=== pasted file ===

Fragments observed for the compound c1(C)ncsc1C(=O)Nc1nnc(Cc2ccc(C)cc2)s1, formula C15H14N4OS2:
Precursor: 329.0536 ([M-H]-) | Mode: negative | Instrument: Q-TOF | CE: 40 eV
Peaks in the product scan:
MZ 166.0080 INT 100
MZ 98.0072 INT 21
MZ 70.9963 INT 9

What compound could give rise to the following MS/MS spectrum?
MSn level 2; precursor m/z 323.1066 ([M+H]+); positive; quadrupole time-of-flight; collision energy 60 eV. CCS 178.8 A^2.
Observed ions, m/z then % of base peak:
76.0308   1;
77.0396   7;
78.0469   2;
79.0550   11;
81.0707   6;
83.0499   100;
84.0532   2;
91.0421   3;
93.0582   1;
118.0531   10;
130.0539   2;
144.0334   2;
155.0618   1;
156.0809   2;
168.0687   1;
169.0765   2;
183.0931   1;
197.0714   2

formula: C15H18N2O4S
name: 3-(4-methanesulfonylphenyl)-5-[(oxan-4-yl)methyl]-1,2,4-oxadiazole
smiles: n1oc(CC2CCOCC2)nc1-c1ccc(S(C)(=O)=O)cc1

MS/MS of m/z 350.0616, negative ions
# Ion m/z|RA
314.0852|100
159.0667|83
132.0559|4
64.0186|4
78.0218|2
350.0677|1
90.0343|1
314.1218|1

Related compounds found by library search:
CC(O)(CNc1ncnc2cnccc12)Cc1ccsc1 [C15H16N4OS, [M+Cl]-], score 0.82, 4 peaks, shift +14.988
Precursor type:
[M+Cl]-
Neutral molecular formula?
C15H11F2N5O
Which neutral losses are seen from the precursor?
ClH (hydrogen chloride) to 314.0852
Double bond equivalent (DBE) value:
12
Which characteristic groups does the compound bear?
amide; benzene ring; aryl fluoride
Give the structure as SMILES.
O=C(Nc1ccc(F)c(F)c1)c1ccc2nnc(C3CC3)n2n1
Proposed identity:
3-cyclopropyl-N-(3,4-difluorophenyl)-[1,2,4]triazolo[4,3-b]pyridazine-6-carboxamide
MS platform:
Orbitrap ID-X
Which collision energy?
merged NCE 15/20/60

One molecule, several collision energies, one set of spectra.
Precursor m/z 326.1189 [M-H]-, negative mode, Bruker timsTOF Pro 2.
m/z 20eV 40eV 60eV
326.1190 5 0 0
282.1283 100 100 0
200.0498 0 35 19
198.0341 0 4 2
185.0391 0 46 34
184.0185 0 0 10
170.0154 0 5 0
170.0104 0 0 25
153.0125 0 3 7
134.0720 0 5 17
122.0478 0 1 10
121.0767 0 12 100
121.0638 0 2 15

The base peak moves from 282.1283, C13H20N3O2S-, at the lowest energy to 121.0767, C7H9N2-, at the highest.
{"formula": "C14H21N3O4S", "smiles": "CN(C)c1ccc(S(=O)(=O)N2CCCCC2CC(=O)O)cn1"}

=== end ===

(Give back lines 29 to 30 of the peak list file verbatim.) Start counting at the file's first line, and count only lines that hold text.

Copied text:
name: 3-(4-methanesulfonylphenyl)-5-[(oxan-4-yl)methyl]-1,2,4-oxadiazole
smiles: n1oc(CC2CCOCC2)nc1-c1ccc(S(C)(=O)=O)cc1